A group of environmental organizations hopes to force the Georgia Environmental Protection Division to update the pollutant discharge permits for five Georgia Power plants, including Plant Hammond in Floyd County and Plant Bowen in Bartow County.
According to a filing by the group in Fulton County Superior Court, the coal-fired plants have been allowed to continue to operate under permits that expired in June 2012.The other plants identified in the complaint include Plant Wansley in Heard County, Plant Scherer in Monroe County and Plant McIntosh in Effingham County.The complainants include Rome-based Coosa River Basin Initiative, The Sierra Club, Altamaha Riverkeeper and Savannah Riverkeeper.
They are attempting to force Richard E. Dunn, director of the Georgia EPD to issue updated discharge permits, alleging the existing permits are not stringent enough.
“We actively work with Georgia EPD to renew and update National Pollutant Discharge Elimination System permits for our plants as required,” said Georgia Power spokesman John Kraft.
He said the utility is in full compliance with state regulations.
“That’s precisely why the filing is with the EPD,” said Jesse Demonbreun-Chapman, new executive director of CRBI. “Georgia Power is following the letter of the law as it is being applied to them.”
He said the EPD has simply provided administrative extension of the permits to the utility without proper review.
“We want them to open these permits for review and hold them to modern-day standards,” Demonbreun-Chapman said.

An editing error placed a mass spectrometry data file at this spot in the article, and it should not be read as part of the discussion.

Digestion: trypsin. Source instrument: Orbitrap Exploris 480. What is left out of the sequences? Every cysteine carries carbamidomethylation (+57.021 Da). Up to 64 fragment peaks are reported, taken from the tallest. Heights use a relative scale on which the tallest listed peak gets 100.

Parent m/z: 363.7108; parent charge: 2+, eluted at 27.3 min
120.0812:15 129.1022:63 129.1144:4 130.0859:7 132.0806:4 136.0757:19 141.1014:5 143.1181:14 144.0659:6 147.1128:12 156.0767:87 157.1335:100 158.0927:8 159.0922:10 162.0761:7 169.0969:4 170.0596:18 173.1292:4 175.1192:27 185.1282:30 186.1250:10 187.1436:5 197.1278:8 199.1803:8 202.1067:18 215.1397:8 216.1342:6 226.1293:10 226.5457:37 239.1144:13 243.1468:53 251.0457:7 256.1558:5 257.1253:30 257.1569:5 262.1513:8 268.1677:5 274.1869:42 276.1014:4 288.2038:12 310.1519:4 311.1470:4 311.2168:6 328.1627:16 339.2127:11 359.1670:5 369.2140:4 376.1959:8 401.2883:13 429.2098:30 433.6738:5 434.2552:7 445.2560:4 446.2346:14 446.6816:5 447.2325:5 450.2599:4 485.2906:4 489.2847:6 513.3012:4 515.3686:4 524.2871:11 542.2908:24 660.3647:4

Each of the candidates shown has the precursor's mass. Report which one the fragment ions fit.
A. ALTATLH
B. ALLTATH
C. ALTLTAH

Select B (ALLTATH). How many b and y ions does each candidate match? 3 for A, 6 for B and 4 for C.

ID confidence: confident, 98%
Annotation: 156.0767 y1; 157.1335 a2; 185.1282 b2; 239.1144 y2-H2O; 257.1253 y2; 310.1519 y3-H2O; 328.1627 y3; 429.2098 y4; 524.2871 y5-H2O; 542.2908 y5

“We want more water quality testing of toxic materials using modern testing techniques.”
The complaint alleges that Hammond discharges significant quantities of toxic materials, including selenium, mercury and arsenic. It alleges that in 2015 at least 830 pounds of toxic matter was dumped into surface waters including Smith Cabin Creek and the Coosa River.
The same three pollutants are discharged from Plant Bowen, near Euharlee, into Euharlee Creek and the Etowah River, the complaint alleges. It estimates that 19,000 pounds of the toxic chemicals were discharged in 2015.
“I can’t comment on it; we haven’t even seen it yet,” said Kevin Chambers, communications director for the Georgia EPD.
The complaint alleges that long term exposure to selenium can damage the kidney, liver, nervous and circulatory systems. It charges that mercury can impair brain development in children and cause nervous system and kidney damage to adults, while arsenic can cause a variety of cancers, heart problems and nervous system disorders.
All of the pollutants get to human populations from exposure to eating fish from the impacted waterways.